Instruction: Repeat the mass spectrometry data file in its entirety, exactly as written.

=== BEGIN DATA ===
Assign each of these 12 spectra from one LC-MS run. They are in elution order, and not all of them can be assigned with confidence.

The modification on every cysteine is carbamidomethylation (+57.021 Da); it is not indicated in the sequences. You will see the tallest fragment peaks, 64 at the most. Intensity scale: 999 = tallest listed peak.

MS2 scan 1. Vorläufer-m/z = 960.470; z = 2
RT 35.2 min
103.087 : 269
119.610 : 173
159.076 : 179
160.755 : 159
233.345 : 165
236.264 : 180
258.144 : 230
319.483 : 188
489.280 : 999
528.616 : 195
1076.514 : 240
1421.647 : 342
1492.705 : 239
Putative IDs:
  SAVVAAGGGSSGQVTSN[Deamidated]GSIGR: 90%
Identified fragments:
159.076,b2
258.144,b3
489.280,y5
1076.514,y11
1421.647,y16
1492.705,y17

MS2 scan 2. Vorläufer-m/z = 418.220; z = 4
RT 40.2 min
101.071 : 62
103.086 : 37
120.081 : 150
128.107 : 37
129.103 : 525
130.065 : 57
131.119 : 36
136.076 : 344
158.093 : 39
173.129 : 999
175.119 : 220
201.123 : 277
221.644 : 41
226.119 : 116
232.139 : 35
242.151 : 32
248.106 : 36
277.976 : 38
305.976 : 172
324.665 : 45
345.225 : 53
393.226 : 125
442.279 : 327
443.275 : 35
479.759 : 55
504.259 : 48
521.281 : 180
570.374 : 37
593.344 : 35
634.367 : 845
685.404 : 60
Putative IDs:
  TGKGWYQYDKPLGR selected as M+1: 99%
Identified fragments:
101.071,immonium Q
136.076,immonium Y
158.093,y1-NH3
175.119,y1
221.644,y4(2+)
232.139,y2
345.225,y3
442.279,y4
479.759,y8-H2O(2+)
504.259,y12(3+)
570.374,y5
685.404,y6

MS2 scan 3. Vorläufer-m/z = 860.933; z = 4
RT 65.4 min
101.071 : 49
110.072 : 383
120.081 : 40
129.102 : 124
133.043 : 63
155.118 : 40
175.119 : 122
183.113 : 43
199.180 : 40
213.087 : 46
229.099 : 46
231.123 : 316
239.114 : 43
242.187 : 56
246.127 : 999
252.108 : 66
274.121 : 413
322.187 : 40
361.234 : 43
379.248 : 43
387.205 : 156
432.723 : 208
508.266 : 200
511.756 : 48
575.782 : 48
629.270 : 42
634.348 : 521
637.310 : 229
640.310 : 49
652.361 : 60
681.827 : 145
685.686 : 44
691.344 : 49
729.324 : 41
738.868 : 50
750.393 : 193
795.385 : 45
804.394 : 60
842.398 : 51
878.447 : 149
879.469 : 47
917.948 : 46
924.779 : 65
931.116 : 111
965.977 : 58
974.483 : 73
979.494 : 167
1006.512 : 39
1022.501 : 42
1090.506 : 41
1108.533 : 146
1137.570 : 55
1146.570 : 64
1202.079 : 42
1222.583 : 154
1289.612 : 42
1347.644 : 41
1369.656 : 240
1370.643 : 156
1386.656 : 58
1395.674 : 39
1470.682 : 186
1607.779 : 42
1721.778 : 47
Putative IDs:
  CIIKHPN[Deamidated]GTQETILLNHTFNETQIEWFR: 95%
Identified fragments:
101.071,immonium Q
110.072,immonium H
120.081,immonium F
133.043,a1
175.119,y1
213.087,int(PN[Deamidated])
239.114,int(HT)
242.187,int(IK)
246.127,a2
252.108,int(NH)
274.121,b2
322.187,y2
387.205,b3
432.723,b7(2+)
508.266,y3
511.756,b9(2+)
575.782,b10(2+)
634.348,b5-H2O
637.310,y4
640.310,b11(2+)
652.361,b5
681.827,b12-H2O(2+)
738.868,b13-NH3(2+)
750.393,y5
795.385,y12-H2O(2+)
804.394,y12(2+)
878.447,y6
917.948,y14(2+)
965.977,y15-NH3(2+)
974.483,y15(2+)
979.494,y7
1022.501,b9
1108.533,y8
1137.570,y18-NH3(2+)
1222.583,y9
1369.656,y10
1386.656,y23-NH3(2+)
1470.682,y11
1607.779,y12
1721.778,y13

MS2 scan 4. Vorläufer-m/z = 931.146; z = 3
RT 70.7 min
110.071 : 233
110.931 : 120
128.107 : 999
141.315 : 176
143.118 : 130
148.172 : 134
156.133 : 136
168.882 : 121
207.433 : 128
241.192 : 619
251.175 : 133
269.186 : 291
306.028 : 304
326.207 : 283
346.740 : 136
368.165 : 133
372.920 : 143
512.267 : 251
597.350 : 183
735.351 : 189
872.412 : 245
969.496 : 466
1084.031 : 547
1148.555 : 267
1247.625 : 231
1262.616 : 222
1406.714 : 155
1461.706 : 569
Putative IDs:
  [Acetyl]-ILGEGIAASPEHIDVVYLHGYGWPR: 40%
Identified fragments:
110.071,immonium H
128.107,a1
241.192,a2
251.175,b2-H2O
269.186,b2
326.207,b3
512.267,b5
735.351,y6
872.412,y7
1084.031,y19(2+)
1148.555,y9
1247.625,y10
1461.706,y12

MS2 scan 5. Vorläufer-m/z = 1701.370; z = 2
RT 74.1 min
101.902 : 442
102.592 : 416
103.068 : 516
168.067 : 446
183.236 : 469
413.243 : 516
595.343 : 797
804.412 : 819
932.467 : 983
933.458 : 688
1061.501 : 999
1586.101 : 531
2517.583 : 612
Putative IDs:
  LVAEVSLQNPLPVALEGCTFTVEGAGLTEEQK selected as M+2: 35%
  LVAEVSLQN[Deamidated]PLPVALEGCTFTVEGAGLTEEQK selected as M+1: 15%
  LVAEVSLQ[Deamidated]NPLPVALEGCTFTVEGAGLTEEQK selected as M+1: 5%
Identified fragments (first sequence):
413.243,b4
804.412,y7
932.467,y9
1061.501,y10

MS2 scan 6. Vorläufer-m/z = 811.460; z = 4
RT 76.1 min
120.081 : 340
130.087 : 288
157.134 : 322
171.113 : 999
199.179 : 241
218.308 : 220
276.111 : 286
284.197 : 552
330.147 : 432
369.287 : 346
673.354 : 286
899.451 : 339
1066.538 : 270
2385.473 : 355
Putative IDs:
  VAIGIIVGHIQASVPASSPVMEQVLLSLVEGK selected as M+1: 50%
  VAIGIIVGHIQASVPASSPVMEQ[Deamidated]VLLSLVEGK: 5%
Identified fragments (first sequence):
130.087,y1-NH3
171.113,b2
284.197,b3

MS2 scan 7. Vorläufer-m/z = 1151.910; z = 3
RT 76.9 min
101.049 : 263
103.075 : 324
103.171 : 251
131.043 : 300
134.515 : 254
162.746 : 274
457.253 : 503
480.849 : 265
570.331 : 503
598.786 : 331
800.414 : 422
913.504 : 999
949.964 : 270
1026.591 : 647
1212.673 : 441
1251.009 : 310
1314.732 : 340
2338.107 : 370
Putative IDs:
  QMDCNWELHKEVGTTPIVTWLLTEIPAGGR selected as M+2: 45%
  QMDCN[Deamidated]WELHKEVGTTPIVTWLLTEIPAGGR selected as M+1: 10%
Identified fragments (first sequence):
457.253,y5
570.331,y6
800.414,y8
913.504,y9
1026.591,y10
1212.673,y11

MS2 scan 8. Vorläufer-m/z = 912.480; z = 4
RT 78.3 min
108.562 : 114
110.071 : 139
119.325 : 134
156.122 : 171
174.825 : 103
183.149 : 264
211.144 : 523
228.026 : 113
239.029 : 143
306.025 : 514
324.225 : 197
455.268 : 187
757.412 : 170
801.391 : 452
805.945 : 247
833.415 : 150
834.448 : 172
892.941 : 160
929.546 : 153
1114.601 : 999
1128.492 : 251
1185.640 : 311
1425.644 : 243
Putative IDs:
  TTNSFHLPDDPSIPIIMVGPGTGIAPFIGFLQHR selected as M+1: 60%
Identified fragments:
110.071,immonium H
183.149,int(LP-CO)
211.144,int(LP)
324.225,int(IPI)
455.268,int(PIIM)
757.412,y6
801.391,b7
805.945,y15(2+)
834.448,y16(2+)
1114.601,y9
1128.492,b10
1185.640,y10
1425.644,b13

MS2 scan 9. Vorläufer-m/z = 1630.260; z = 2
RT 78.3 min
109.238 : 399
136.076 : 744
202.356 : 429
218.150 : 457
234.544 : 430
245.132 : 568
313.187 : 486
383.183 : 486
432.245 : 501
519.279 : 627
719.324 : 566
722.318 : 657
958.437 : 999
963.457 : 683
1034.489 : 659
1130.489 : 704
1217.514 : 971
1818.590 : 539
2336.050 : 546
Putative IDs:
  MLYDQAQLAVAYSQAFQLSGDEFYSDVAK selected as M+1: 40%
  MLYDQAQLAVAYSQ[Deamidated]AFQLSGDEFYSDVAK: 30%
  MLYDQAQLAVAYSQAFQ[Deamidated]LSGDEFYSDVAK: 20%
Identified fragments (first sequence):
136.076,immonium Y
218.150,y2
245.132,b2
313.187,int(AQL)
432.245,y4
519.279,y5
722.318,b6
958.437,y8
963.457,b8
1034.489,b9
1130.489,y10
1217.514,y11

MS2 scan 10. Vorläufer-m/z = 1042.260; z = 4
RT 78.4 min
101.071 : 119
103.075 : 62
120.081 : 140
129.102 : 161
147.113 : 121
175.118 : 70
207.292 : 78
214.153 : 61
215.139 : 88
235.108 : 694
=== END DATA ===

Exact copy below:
Assign each of these 12 spectra from one LC-MS run. They are in elution order, and not all of them can be assigned with confidence.

The modification on every cysteine is carbamidomethylation (+57.021 Da); it is not indicated in the sequences. You will see the tallest fragment peaks, 64 at the most. Intensity scale: 999 = tallest listed peak.

MS2 scan 1. Vorläufer-m/z = 960.470; z = 2
RT 35.2 min
103.087 : 269
119.610 : 173
159.076 : 179
160.755 : 159
233.345 : 165
236.264 : 180
258.144 : 230
319.483 : 188
489.280 : 999
528.616 : 195
1076.514 : 240
1421.647 : 342
1492.705 : 239
Putative IDs:
  SAVVAAGGGSSGQVTSN[Deamidated]GSIGR: 90%
Identified fragments:
159.076,b2
258.144,b3
489.280,y5
1076.514,y11
1421.647,y16
1492.705,y17

MS2 scan 2. Vorläufer-m/z = 418.220; z = 4
RT 40.2 min
101.071 : 62
103.086 : 37
120.081 : 150
128.107 : 37
129.103 : 525
130.065 : 57
131.119 : 36
136.076 : 344
158.093 : 39
173.129 : 999
175.119 : 220
201.123 : 277
221.644 : 41
226.119 : 116
232.139 : 35
242.151 : 32
248.106 : 36
277.976 : 38
305.976 : 172
324.665 : 45
345.225 : 53
393.226 : 125
442.279 : 327
443.275 : 35
479.759 : 55
504.259 : 48
521.281 : 180
570.374 : 37
593.344 : 35
634.367 : 845
685.404 : 60
Putative IDs:
  TGKGWYQYDKPLGR selected as M+1: 99%
Identified fragments:
101.071,immonium Q
136.076,immonium Y
158.093,y1-NH3
175.119,y1
221.644,y4(2+)
232.139,y2
345.225,y3
442.279,y4
479.759,y8-H2O(2+)
504.259,y12(3+)
570.374,y5
685.404,y6

MS2 scan 3. Vorläufer-m/z = 860.933; z = 4
RT 65.4 min
101.071 : 49
110.072 : 383
120.081 : 40
129.102 : 124
133.043 : 63
155.118 : 40
175.119 : 122
183.113 : 43
199.180 : 40
213.087 : 46
229.099 : 46
231.123 : 316
239.114 : 43
242.187 : 56
246.127 : 999
252.108 : 66
274.121 : 413
322.187 : 40
361.234 : 43
379.248 : 43
387.205 : 156
432.723 : 208
508.266 : 200
511.756 : 48
575.782 : 48
629.270 : 42
634.348 : 521
637.310 : 229
640.310 : 49
652.361 : 60
681.827 : 145
685.686 : 44
691.344 : 49
729.324 : 41
738.868 : 50
750.393 : 193
795.385 : 45
804.394 : 60
842.398 : 51
878.447 : 149
879.469 : 47
917.948 : 46
924.779 : 65
931.116 : 111
965.977 : 58
974.483 : 73
979.494 : 167
1006.512 : 39
1022.501 : 42
1090.506 : 41
1108.533 : 146
1137.570 : 55
1146.570 : 64
1202.079 : 42
1222.583 : 154
1289.612 : 42
1347.644 : 41
1369.656 : 240
1370.643 : 156
1386.656 : 58
1395.674 : 39
1470.682 : 186
1607.779 : 42
1721.778 : 47
Putative IDs:
  CIIKHPN[Deamidated]GTQETILLNHTFNETQIEWFR: 95%
Identified fragments:
101.071,immonium Q
110.072,immonium H
120.081,immonium F
133.043,a1
175.119,y1
213.087,int(PN[Deamidated])
239.114,int(HT)
242.187,int(IK)
246.127,a2
252.108,int(NH)
274.121,b2
322.187,y2
387.205,b3
432.723,b7(2+)
508.266,y3
511.756,b9(2+)
575.782,b10(2+)
634.348,b5-H2O
637.310,y4
640.310,b11(2+)
652.361,b5
681.827,b12-H2O(2+)
738.868,b13-NH3(2+)
750.393,y5
795.385,y12-H2O(2+)
804.394,y12(2+)
878.447,y6
917.948,y14(2+)
965.977,y15-NH3(2+)
974.483,y15(2+)
979.494,y7
1022.501,b9
1108.533,y8
1137.570,y18-NH3(2+)
1222.583,y9
1369.656,y10
1386.656,y23-NH3(2+)
1470.682,y11
1607.779,y12
1721.778,y13

MS2 scan 4. Vorläufer-m/z = 931.146; z = 3
RT 70.7 min
110.071 : 233
110.931 : 120
128.107 : 999
141.315 : 176
143.118 : 130
148.172 : 134
156.133 : 136
168.882 : 121
207.433 : 128
241.192 : 619
251.175 : 133
269.186 : 291
306.028 : 304
326.207 : 283
346.740 : 136
368.165 : 133
372.920 : 143
512.267 : 251
597.350 : 183
735.351 : 189
872.412 : 245
969.496 : 466
1084.031 : 547
1148.555 : 267
1247.625 : 231
1262.616 : 222
1406.714 : 155
1461.706 : 569
Putative IDs:
  [Acetyl]-ILGEGIAASPEHIDVVYLHGYGWPR: 40%
Identified fragments:
110.071,immonium H
128.107,a1
241.192,a2
251.175,b2-H2O
269.186,b2
326.207,b3
512.267,b5
735.351,y6
872.412,y7
1084.031,y19(2+)
1148.555,y9
1247.625,y10
1461.706,y12

MS2 scan 5. Vorläufer-m/z = 1701.370; z = 2
RT 74.1 min
101.902 : 442
102.592 : 416
103.068 : 516
168.067 : 446
183.236 : 469
413.243 : 516
595.343 : 797
804.412 : 819
932.467 : 983
933.458 : 688
1061.501 : 999
1586.101 : 531
2517.583 : 612
Putative IDs:
  LVAEVSLQNPLPVALEGCTFTVEGAGLTEEQK selected as M+2: 35%
  LVAEVSLQN[Deamidated]PLPVALEGCTFTVEGAGLTEEQK selected as M+1: 15%
  LVAEVSLQ[Deamidated]NPLPVALEGCTFTVEGAGLTEEQK selected as M+1: 5%
Identified fragments (first sequence):
413.243,b4
804.412,y7
932.467,y9
1061.501,y10

MS2 scan 6. Vorläufer-m/z = 811.460; z = 4
RT 76.1 min
120.081 : 340
130.087 : 288
157.134 : 322
171.113 : 999
199.179 : 241
218.308 : 220
276.111 : 286
284.197 : 552
330.147 : 432
369.287 : 346
673.354 : 286
899.451 : 339
1066.538 : 270
2385.473 : 355
Putative IDs:
  VAIGIIVGHIQASVPASSPVMEQVLLSLVEGK selected as M+1: 50%
  VAIGIIVGHIQASVPASSPVMEQ[Deamidated]VLLSLVEGK: 5%
Identified fragments (first sequence):
130.087,y1-NH3
171.113,b2
284.197,b3

MS2 scan 7. Vorläufer-m/z = 1151.910; z = 3
RT 76.9 min
101.049 : 263
103.075 : 324
103.171 : 251
131.043 : 300
134.515 : 254
162.746 : 274
457.253 : 503
480.849 : 265
570.331 : 503
598.786 : 331
800.414 : 422
913.504 : 999
949.964 : 270
1026.591 : 647
1212.673 : 441
1251.009 : 310
1314.732 : 340
2338.107 : 370
Putative IDs:
  QMDCNWELHKEVGTTPIVTWLLTEIPAGGR selected as M+2: 45%
  QMDCN[Deamidated]WELHKEVGTTPIVTWLLTEIPAGGR selected as M+1: 10%
Identified fragments (first sequence):
457.253,y5
570.331,y6
800.414,y8
913.504,y9
1026.591,y10
1212.673,y11

MS2 scan 8. Vorläufer-m/z = 912.480; z = 4
RT 78.3 min
108.562 : 114
110.071 : 139
119.325 : 134
156.122 : 171
174.825 : 103
183.149 : 264
211.144 : 523
228.026 : 113
239.029 : 143
306.025 : 514
324.225 : 197
455.268 : 187
757.412 : 170
801.391 : 452
805.945 : 247
833.415 : 150
834.448 : 172
892.941 : 160
929.546 : 153
1114.601 : 999
1128.492 : 251
1185.640 : 311
1425.644 : 243
Putative IDs:
  TTNSFHLPDDPSIPIIMVGPGTGIAPFIGFLQHR selected as M+1: 60%
Identified fragments:
110.071,immonium H
183.149,int(LP-CO)
211.144,int(LP)
324.225,int(IPI)
455.268,int(PIIM)
757.412,y6
801.391,b7
805.945,y15(2+)
834.448,y16(2+)
1114.601,y9
1128.492,b10
1185.640,y10
1425.644,b13

MS2 scan 9. Vorläufer-m/z = 1630.260; z = 2
RT 78.3 min
109.238 : 399
136.076 : 744
202.356 : 429
218.150 : 457
234.544 : 430
245.132 : 568
313.187 : 486
383.183 : 486
432.245 : 501
519.279 : 627
719.324 : 566
722.318 : 657
958.437 : 999
963.457 : 683
1034.489 : 659
1130.489 : 704
1217.514 : 971
1818.590 : 539
2336.050 : 546
Putative IDs:
  MLYDQAQLAVAYSQAFQLSGDEFYSDVAK selected as M+1: 40%
  MLYDQAQLAVAYSQ[Deamidated]AFQLSGDEFYSDVAK: 30%
  MLYDQAQLAVAYSQAFQ[Deamidated]LSGDEFYSDVAK: 20%
Identified fragments (first sequence):
136.076,immonium Y
218.150,y2
245.132,b2
313.187,int(AQL)
432.245,y4
519.279,y5
722.318,b6
958.437,y8
963.457,b8
1034.489,b9
1130.489,y10
1217.514,y11

MS2 scan 10. Vorläufer-m/z = 1042.260; z = 4
RT 78.4 min
101.071 : 119
103.075 : 62
120.081 : 140
129.102 : 161
147.113 : 121
175.118 : 70
207.292 : 78
214.153 : 61
215.139 : 88
235.108 : 694